Ever since my art teacher in school handed me a book depicting this picture by M. C. Escher, and a mirror ball, and told me to get busy, I have been a huge fan of his work. He is by far my favourite graphic artist of all time.
Recently I came across these pictures on the net, of a stepwell situated in the village Abhaneri near Jaipur in Indian state of Rajasthan.
I was absolutely gob smacked and was instantly reminded of Escher’s work
This is one of the deepest and largest stepwells in India. It was built in 9th century, has 3500 narrow steps and is 13 storeys and 100 feet deep.
I wonder if Escher knew of this place.
Apparently the arid climate forced the locals to dig deep for a dependable water source, one that would last throughout an entire year.
As amazing as this structure is, I wouldn't be too enthusiastic about drinking out of that well.
Still from the 2006 film The Fall
Photos of the Chand Baori well from http://www.moolf.com/interesting/the-deepest-step-well-in-the-world.html
Fascinating! I have loved Escher since art school too... sometimes I feel like I am going and coming in all those directions. What a great find on the web. An incredible structure... what labor!! Thanks for the introduction I am inspired to find out more. ;>)ReplyDelete
Dear Sunny, Having spent many happy hours as a child completing, or trying to complete, Escher jigsaw puzzles, I found this account fascinating. I should love to see the stepwell in reality although, like you, drinking the water may not be my chosen activity!!ReplyDelete
You planning on building a step well!?!ReplyDelete
haa ha, who knows! never say never ;)ReplyDelete
wow, this place is really impressive - the stairs alone are amazing...truely escher like - how amazing is that to see one in real lifeReplyDelete
thanks for sharing this special place to us :)
Sunny - this is such a cool post! I caught it on Facebook 1st, but wanted to say 'hey' and thank you for sharing this amazing architecture. This structure has been neglected as a 'wonder of the world'....ReplyDelete
Two of those prints hang on our walls. I remember first seeing his work at the National Gallery in Cape Town when I was a science student. The one I remember there was a reflection in a small puddle on the forest floor.ReplyDelete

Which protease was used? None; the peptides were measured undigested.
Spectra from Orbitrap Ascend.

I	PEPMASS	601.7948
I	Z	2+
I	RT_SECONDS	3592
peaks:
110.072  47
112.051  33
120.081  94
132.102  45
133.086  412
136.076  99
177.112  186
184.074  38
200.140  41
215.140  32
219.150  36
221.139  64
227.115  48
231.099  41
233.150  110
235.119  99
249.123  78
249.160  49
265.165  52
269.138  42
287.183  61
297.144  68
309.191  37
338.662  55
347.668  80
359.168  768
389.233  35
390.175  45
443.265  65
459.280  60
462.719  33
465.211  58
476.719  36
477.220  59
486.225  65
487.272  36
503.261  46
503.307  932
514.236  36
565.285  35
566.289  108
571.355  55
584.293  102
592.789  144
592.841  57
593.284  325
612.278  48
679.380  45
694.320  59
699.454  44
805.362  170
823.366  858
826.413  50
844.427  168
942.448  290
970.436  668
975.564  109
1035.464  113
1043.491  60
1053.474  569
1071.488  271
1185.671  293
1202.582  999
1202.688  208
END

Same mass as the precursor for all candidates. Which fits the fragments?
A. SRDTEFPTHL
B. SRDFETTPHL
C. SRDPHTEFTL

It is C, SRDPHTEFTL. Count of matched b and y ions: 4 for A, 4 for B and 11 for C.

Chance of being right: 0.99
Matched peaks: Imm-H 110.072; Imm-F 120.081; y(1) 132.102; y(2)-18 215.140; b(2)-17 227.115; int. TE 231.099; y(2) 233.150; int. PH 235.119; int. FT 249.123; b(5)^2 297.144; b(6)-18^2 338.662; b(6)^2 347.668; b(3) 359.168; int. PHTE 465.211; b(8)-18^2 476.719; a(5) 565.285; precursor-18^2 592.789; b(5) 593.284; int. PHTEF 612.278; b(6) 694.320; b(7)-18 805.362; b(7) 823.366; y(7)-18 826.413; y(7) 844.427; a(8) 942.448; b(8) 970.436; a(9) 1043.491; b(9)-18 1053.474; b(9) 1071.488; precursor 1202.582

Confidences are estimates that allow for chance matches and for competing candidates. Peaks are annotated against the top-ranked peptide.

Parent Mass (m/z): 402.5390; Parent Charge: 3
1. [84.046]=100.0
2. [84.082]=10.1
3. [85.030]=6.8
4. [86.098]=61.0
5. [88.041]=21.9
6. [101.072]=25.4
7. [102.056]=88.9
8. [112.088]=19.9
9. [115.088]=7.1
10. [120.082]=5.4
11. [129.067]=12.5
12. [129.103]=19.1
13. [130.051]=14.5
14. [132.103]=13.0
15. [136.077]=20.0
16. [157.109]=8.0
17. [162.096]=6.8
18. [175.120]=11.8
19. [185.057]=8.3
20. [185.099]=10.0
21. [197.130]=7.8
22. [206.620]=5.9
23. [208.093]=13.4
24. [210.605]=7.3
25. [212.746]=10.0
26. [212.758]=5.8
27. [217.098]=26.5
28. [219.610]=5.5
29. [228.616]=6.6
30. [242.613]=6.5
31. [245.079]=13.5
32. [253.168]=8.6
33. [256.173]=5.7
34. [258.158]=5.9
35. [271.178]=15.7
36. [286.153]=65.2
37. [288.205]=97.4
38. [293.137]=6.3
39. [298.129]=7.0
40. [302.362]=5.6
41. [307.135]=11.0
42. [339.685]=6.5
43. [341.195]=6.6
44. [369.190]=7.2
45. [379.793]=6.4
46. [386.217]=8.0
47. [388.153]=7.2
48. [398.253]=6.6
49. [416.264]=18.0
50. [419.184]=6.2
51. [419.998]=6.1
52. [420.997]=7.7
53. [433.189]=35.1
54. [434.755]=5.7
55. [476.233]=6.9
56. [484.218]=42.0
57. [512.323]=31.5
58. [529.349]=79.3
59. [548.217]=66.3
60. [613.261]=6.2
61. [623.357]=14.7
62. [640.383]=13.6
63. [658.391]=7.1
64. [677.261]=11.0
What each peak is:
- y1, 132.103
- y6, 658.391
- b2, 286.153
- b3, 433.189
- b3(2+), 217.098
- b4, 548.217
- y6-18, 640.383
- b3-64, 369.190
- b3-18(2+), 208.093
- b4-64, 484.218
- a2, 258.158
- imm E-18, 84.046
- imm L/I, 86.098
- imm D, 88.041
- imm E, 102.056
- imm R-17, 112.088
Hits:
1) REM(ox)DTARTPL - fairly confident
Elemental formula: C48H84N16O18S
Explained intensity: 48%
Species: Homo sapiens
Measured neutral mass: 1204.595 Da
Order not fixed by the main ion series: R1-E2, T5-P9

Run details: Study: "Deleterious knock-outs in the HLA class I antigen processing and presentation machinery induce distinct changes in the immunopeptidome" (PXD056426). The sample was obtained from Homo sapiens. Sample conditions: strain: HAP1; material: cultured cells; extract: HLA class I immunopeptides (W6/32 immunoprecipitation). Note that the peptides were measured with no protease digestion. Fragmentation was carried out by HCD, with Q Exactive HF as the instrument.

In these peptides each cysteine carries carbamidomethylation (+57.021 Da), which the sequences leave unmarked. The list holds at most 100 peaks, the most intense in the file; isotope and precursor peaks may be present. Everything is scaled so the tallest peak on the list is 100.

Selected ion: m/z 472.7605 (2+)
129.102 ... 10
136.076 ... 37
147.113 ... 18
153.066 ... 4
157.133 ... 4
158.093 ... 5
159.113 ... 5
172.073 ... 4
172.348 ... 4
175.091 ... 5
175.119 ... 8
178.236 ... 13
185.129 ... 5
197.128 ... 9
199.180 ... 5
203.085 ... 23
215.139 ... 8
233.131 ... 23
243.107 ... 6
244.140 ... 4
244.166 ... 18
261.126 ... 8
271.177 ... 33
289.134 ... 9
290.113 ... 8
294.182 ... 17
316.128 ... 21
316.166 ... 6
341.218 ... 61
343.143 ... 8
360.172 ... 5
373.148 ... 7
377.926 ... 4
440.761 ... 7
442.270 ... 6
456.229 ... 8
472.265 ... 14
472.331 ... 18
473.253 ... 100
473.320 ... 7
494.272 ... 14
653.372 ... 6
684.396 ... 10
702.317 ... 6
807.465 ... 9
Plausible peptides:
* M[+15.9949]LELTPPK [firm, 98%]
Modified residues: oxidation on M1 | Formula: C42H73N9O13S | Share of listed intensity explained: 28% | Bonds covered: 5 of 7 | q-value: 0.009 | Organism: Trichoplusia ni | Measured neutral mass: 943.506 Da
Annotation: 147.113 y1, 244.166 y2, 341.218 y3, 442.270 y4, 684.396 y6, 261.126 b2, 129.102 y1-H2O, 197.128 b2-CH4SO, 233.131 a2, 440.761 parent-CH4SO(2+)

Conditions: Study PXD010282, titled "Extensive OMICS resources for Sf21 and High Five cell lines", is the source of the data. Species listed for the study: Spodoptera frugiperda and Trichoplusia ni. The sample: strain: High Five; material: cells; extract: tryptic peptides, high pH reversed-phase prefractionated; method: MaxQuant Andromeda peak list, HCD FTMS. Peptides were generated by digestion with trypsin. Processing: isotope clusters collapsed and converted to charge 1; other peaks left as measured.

Sunny, I'm another Escher fan. Thanks for sharing the Indian site with us. -JeanReplyDelete
oh my gosh, is that real?!ReplyDelete
Fantastic. We have taken similar pictures of a water tank in Hampi.ReplyDelete
Wow, didn't know there was such a "thing", AMAZING.ReplyDelete
Do not remember what the subject was of the commercial but the line - "How far would you go for a__________" - came to mind whenI read that they dug, dug, dug for water.ReplyDelete
I almost get dizzy just looking at the picture and wonder if anyone ever lost their balance.
The percison in the pattern is amazing, and yes, it certainly looks like an Escher.
The well is exquisite!I love how beautiful (lly) they made the utilitarian task of fetching water become a meditation that speaks to us hundreds of years later.ReplyDelete
What builders our species are, always one of our best traits -- good to remember when our bad traits seem to have the upper hand. This is a lovely place, thank you.ReplyDelete
I have always loved M. C. EscherReplyDelete
I do not think I have read anything like this before. So good to find somebody with some original thoughts on this subject. Thanks for starting this up. This blog is something that is needed on the web, someone with a little originality.ReplyDelete
Nice idea although I'd have thought it would have been known long ago if Escher had had these kinds of influences in his work. I'm not really sure he ever based his work on specific pieces of architecture .ReplyDelete
Wow! It looks fantastic. I wish I knew how to do all that! thanks for sharing.I am your newest follower. Visiting from SNS linky. Hope you can visit me sometime.ReplyDelete
glass and stone mosaic